807 N. Mills Ave. | 407-920-7744 | strandorlando.com | $$
Fresh Café in Hannibal Square, Scratch in Winter Park, Smiling Bison in Audubon Park and the Pharmacy in Dr. Phillips are sure signs of how our budding new class of culinarians are intent on accelerating the maturation of our city’s dining scene. It’s like these talented chefs have taken our restaurant landscape, submerged it for a couple of years in a giant vat of rice, then plucked it back out like a rare truffle – all primed for food-crazed Orlandoans roaring for a fresh bite.
Now comes the Strand, a Mills 50 bistro (brought to you by Joe and Alda Rees, who used to run Carlo’s Diner in Ocoee) that’s sure to be a neighborhood stalwart for years to come. It sits next door to the British Shoppe, though if there is a Brit connection with the “Strand” appellation, it’s merely coincidental. Rather than an English beach, the name signifies “a thread forming a unity within a larger weave.” While such metaphoric elucidations are all fine and dandy, it’s George Orwell’s words – “advertising is the rattling of a stick inside a swill bucket” – that we keep at the forefront of our suspicious minds when setting out on our culinary forays.
Who knows whether Orwell would have appreciated the Strand’s eclectic decor meshing an industrial-farmhouse style with a midcentury modern sensibility, but the flatscreen encased in the console above the inviting bar is a bit Big Brother-y. However, we had no qualms committing all manner of gastronomic thoughtcrime, openly ogling our neighbors’ plates.
The banquette seating led to some proximal conversation with our fellow diners, which, in our view, was a point in the restaurant’s favor. Also in the restaurant’s favor: a food-first ethic, local and seasonal sourcing, craft brews, and attentive service.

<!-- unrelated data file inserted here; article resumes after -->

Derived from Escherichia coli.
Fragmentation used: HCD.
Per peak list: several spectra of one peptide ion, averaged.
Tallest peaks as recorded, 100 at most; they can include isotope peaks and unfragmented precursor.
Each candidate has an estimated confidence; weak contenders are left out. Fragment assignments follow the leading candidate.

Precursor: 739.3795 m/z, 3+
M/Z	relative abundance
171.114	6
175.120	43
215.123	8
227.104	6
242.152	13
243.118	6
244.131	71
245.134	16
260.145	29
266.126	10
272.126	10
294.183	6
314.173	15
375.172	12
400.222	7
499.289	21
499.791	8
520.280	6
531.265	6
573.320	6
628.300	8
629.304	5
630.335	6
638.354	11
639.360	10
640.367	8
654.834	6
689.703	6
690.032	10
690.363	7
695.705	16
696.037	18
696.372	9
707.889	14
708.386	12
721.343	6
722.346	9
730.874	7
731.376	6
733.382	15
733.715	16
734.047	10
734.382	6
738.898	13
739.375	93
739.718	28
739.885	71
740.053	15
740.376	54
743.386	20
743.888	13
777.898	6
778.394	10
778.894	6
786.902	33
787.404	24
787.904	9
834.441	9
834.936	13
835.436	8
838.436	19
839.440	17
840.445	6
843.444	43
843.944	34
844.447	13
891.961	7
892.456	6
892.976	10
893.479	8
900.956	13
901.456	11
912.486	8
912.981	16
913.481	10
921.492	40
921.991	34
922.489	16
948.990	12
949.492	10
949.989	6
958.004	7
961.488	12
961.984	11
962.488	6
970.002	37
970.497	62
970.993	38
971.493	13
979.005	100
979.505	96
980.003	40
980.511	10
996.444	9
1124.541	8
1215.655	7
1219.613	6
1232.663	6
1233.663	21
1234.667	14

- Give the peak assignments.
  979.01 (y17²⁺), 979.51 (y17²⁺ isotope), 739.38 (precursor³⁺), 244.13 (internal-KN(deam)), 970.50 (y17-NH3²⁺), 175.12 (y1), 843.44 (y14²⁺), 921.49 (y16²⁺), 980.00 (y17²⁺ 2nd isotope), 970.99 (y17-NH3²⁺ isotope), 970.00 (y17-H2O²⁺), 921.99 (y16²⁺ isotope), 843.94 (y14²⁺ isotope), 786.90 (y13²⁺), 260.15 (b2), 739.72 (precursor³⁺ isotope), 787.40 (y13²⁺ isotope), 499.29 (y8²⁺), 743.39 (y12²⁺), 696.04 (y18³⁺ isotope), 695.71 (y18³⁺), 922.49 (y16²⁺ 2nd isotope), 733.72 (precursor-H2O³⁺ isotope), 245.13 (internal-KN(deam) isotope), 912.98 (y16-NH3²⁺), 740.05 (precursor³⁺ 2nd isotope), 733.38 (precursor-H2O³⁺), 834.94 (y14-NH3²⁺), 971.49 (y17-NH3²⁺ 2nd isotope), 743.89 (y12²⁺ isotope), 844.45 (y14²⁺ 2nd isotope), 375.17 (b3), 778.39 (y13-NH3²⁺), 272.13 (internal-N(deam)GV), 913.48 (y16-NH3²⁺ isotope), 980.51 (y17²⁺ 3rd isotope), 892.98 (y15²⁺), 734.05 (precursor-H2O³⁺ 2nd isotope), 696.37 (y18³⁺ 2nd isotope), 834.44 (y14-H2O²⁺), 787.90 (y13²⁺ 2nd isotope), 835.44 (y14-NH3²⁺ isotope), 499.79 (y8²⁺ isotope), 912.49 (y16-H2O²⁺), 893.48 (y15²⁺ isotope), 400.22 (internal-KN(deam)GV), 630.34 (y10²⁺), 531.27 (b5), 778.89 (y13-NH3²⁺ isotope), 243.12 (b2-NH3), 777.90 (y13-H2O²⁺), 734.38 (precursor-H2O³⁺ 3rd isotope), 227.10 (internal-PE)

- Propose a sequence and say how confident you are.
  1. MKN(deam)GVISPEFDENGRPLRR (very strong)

The Strand was previously open for breakfast and lunch only, but expanded to dinner service back in January, and we’re glad they did. Still, we couldn’t resist ordering the roasted red snapper hash ($10), a phenomenal breakfast-anytime starter served with a poached egg on toast that could be improved only by the addition of more fish. Crab cakes ($8.50) resemble patties more than cakes, and will appeal to those who prefer heavy spicing, not so much to those who want to taste just the crab. The stellar side of corn relish need not be tampered with. You won’t find a more refreshing starter than the roasted beet and orange salad ($8) with arugula, goat cheese and citrus vinaigrette, though for the price, a few more beets would’ve been nice.
Certain lunch items, like a sandwich of crisp buttermilk chicken and bacon in between soft, doughy brioche buns ($9), find their way onto the dinner menu, but for a more substantial heap of comfort, consider the “picnic basket” ($15). It’s actually a plate, but one that comprises a fried Cornish hen from Lake Meadow Farm, mustard mashed potatoes, and wilted greens, including kale, Swiss chard and beet greens. Just as remarkable was the grilled mahi ($16), one of the finest executions I’ve had the pleasure of relishing. Incredibly moist and flaky, the fish was crowned with a disc of lemon butter, sided with grilled asparagus and served over a roasted-vegetable tabouli. The kitchen refused to serve the strawberry rhubarb crumble on the menu – they weren’t satisfied with its texture – but we got plenty of satisfaction from both the olive oil cake ($4) with mascarpone whipped cream and the chocolate-hazelnut bread pudding ($5.50) with spiced pecans.
As we left (reluctantly, I might add), it felt as though another culinary void had been filled in this city – and, for Mills 50, it has. For us, the food-loving public, the Strand represents just the latest in a string of victories.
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